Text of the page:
The winding road of the Royal Virginian Golf Course’s post-golf existence has taken another turn.
Part of the former 250-acre Goochland County course, which has been closed since 2018, has been purchased in recent months by a local nonprofit which plans to convert the site into a memorial for those who died from the COVID.
Behind the idea is Arlene Simmons, whose nonprofit Humanitarian Ambassadors of America Community Development Corp. bought 151 acres from Royal Virginian in late May for $750,000.
“Once we saw the property and actually stood there, it was an eye opener that this was, as I said, the promised land,” Simmons said.
Simmons’ vision for the memorial, which she has dubbed the Gardens of Tranquility, includes memorial walls of legacy and love, as well as rock gardens, water features, vegetable gardens and educational programs. .
It will be a game changer for a property that has seen its ups and downs for most of the past decade.
The course fell into foreclosure in 2011 and sold for $525,000, before being bought and closed by an entity connected to Charlotteville businessman Justin Beights in 2018 for the same amount he just sold it for – $750,000.
Beights had sought to let nature take its course at Royal Virginian in part by planting trees on the property and capitalizing on nutrient tax credits from various government programs.
After doing some of that, Beights then considered converting the old clubhouse on the course into a rehab home through his other business Turning Point.
But before following through with that plan, Beights put the property back up for sale. That’s when Simmons came calling.
“She’s a powerful woman and a great negotiator,” Beights said of Simmons. “We are thrilled they have the property.”
Simmons said the business is another extension of his 25-year-old South Richmond-based nonprofit, which seems to have a handle on everything.
“We are community advocates and under that umbrella we have health issues, crime issues, homelessness issues,” she said. “We were approached in several ways.
She said the group helped rehouse the homeless after the so-called ‘Tent City’ in the city of Richmond closed during the pandemic. The group also accepts and distributes in-kind donations to larger nonprofits during disasters or traumas.
The idea for a COVID memorial came to her after several of her loved ones died after being struck down by the virus, and also volunteered as a palliative care counselor for COVID patients and their families.
“It’s personal to me,” she said.
With the vision of the memorial in her mind, she then set out to find a quiet setting somewhere in the area. She found exactly that on the old golf course which has largely been reclaimed by nature.
“I know there are other memorials in various places, but when we were fortunate enough to learn about this property and acquire it, we knew we wanted to recognize and honor those who lost their lives to the COVID,” Simmons said.
In addition to honoring those who died, Simmons wants to offer peace and healing to their survivors. She also wants to help use rural land to encourage a reconnection to nature, gardening and healthier living.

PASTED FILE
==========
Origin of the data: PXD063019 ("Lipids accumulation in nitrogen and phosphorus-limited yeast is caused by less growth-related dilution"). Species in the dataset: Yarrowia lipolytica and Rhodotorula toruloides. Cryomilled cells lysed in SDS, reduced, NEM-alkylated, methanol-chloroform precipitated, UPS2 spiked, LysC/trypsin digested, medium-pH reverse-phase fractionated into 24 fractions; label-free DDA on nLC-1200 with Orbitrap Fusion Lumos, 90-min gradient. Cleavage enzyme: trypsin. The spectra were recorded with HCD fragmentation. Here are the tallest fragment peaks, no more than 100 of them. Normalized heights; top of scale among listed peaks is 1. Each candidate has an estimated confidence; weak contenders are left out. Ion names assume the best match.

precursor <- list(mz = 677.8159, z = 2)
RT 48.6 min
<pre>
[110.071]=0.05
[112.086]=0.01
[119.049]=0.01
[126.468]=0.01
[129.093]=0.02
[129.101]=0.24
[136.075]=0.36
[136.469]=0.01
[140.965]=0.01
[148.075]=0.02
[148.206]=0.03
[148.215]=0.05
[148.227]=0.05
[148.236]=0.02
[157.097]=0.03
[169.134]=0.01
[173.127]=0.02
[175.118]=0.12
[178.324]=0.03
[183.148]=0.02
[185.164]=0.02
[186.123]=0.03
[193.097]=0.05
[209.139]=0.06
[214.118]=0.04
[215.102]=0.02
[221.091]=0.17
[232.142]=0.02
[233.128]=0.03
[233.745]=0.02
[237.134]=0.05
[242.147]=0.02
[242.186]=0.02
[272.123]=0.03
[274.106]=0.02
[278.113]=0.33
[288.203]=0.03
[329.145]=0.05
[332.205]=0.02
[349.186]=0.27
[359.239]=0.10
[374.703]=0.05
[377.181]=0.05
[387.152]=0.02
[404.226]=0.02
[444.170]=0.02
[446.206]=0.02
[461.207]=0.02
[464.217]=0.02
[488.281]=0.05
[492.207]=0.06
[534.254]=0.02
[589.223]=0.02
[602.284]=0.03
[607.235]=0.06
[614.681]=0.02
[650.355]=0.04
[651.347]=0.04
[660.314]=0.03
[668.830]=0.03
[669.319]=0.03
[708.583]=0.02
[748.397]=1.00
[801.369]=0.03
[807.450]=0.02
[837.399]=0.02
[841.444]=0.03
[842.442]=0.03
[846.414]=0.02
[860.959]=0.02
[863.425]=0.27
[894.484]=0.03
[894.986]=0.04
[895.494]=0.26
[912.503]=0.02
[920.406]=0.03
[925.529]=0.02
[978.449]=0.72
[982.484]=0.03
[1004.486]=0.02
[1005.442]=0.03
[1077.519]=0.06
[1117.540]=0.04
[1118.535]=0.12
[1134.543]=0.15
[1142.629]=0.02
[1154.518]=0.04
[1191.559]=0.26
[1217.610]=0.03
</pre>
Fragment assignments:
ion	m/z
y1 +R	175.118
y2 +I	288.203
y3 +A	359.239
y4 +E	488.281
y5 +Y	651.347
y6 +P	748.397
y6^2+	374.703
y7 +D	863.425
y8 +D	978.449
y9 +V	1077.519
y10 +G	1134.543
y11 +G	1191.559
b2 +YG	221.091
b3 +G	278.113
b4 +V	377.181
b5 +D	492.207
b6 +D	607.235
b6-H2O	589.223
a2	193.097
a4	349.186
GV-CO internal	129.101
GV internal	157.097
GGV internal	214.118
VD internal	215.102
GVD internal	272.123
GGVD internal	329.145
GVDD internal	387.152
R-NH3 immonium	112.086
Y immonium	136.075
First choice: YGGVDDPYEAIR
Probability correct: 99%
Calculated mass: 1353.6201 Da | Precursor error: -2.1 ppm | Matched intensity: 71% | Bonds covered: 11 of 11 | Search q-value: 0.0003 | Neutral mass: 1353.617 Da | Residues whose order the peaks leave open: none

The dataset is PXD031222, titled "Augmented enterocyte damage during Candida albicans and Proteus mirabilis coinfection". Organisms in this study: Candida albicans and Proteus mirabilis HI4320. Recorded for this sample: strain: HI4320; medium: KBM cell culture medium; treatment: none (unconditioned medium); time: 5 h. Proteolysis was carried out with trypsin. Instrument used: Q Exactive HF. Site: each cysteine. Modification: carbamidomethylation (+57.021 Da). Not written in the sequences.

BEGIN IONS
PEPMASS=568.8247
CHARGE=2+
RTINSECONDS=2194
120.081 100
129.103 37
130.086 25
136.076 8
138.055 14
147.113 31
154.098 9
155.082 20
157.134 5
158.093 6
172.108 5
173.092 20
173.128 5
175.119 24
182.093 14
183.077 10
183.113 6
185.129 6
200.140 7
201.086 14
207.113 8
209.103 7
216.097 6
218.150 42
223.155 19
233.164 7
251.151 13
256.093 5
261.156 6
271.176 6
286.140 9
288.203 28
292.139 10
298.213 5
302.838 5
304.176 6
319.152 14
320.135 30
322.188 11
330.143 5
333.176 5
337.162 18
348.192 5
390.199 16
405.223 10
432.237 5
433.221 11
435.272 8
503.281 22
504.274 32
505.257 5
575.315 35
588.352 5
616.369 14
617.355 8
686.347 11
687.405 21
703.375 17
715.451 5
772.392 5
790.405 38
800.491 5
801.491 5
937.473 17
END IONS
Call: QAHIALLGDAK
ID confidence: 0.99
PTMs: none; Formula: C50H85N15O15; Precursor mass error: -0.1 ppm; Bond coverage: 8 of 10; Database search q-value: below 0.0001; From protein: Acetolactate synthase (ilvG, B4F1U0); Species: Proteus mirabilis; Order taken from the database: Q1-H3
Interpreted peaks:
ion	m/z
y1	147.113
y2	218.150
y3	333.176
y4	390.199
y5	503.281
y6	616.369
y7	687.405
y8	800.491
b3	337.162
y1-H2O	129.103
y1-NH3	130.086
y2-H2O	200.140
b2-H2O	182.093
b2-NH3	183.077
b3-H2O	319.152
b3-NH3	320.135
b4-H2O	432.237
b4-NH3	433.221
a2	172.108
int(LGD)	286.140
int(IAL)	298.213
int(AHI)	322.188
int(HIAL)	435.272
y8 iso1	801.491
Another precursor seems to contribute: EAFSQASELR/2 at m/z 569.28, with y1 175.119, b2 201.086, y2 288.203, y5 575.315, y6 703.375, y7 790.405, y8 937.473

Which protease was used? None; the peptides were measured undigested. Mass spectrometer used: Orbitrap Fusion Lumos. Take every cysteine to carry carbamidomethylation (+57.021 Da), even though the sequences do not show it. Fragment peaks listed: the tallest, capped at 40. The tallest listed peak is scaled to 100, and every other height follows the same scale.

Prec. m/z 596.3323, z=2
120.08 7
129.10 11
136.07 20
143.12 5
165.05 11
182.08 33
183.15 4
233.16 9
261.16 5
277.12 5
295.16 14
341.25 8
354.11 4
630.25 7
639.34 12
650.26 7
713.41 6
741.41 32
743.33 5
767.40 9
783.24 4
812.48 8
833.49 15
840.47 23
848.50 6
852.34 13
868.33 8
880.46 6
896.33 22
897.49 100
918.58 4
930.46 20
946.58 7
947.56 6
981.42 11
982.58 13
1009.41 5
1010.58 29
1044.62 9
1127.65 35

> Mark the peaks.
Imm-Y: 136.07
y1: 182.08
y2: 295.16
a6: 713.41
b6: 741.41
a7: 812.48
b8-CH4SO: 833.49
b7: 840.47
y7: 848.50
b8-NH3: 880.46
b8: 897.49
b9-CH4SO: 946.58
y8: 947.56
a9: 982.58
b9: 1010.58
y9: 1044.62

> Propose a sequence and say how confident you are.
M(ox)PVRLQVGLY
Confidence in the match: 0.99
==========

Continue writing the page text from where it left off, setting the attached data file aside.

“We are what we are exposed to and we have so many people who are not exposed to the possibility of having gardens or learning a healthier lifestyle,” she said, adding that she was also considering horse therapy and a small miniature golf course on the property.
Although Simmons admits much of her plan is still just a vision in her mind, she said there are a lot of wheels in motion.
She said renovations are beginning to transform the former Royal Virginian clubhouse into a visitor center for the memorial.
She is in preliminary talks with an unnamed land use architect to help conceptualize how the site would be laid out. She said the plan is to have room for anyone in Virginia or elsewhere who has lost a loved one to COVID to have their name engraved on any of the walls or on brick pavers in the rockeries around the property.
“We are in the development phase, but we know for sure that the memorial walls of legacy and love will be placed there,” she said.
She will also contact Goochland County officials to share her plans, although she added that whatever she has in mind can be done as of right under the property’s current zoning.
A first honorary pickaxe is scheduled for August 22.
She said the band’s initial budget was $33 million, much of which will be donated.
“We are prepared for this based on research from donors, philanthropists and grants,” she said. “We have good friends and supporters.”
The portion of the old golf course that Simmons’ group purchased is at 3016 Royal Virginia Parkway. She said the memorial could span nearly 300 acres because her group has another property nearby under contract, although she did not specify the exact location.
But this additional land will not include the remaining 107 acres of the Royal Virginian. This partial property, which is across the Royal Virginian Parkway from Simmons’ portion, is still owned by Beights, who said he plans to build rehab homes on part of this property.
Beights was represented in the sale by Mitzi Lee, a broker with Icon Realty. Lee’s Kind Collapse consultancy is also helping Simmons plan. HAA was represented in the sale by Stephanie Taylor of EXP Realty.
Simmons said she has also begun reaching out to property owners in the neighborhood, some of whom have watched cautiously over the years since Beights first purchased the golf course.
While some of those neighbors weren’t thrilled with Beights’ idea for a drug rehabilitation home, Simmons hopes for a warmer reception.
“Considering they lived with a golf course, I expect us to be accepted. That’s the vision God gave me, but I don’t see where anyone should have a problem with what we’re going to do there.